In my terms stabile variegation means that once it shows the
variegation it keeps it till the plant dies.
Well I see that there are misnamings in Araceae too, but since
I'll be a horticultural engineer soon I used to it. Since we have a plant shop I
even less care about plant names, cause so many customers just buy colors, and
shapes and they really do not care about the plat's name. Even when they have
problems they never or seldom mention the botanical name of the plant, the
variety name is even rarer. Of course for myself I like to keep plant names up
to date as possible.
For Xanthosoma you can see a picture attached. I hope next
spring we'll be able to buy from a real tropical supplyer from the edible
You may also see a nice Anthurium from Andreanum Grp.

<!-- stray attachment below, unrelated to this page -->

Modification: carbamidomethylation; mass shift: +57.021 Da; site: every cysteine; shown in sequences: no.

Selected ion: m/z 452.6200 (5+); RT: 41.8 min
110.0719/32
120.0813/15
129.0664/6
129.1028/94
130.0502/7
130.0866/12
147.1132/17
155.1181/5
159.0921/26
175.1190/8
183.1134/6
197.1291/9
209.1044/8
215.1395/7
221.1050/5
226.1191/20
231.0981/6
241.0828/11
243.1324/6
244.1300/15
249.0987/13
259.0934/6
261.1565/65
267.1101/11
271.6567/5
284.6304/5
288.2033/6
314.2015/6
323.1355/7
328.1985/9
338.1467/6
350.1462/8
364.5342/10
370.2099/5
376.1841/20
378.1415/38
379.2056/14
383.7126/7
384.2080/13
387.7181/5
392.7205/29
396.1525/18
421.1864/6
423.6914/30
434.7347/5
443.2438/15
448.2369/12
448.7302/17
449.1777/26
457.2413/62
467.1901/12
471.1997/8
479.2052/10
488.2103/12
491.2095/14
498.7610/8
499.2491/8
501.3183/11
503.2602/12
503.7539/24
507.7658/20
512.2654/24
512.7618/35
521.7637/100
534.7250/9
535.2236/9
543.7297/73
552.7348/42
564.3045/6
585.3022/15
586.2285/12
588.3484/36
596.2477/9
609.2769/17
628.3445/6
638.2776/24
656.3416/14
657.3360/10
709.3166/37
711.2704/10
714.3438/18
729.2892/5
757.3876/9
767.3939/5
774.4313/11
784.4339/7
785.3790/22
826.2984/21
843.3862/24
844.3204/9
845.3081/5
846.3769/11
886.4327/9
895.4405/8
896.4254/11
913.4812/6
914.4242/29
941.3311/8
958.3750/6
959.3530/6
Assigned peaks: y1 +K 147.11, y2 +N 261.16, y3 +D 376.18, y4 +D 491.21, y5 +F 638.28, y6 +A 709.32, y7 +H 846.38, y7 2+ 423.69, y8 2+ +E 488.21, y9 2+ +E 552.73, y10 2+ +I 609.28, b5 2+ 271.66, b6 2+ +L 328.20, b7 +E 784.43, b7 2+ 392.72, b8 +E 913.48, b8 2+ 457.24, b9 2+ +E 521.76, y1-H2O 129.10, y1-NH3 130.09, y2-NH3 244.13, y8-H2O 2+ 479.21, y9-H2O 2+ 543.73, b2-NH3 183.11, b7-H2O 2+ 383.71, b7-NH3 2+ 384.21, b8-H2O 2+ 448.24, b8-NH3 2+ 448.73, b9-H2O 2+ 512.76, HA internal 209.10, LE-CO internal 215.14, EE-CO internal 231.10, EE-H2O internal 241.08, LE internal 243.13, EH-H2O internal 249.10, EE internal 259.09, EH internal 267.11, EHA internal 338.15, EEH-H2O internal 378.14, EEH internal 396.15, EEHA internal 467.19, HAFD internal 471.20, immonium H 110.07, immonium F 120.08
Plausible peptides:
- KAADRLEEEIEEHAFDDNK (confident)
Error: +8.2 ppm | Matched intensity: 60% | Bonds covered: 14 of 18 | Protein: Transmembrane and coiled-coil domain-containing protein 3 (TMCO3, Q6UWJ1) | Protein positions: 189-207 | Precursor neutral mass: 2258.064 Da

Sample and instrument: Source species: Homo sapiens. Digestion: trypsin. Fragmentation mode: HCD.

variegated Alocasia. I'm not sure is it correctly named, the wholesaler told
that's it's name. Could it be an Alocasia wendtii form?
Thank you for the posts and news.
----- Original Message -----
Sent: Sunday, December 24, 2006 7:40
Subject: [Aroid-l] Re: Variegata
> >> Date: Thu, 21 Dec 2006 20:11:59
> >> Subject: [Aroid-l] Re: variegata aroids
>> From: "Agoston Janos"
> >> To: "Discussion of aroids"
> >> OK, BUT CAN WE STABILIZE VARIEGATION? ARE
> VARIEGATED >> TUBEROUS OR RHIZOMATOUS
exactly is meant by stabilization? Do you mean, the
same pattern on
each leaf? Or do you mean the plant never
variegation? Here in Hawaii, Epipremnum aureum in
state always retains the pattern of the
cultivar 'Aureum', never reverting
to all green.
Also, by variegation, do you only mean a broken pattern,
in the aforementioned example, or do you mean any
pattern? Because as we know, there are
species in which contrasting
veins (Philodendron gloriosum)
or dots (Zantedeschia aethiopica) are the
last-named is tuberous, as are Caladiums.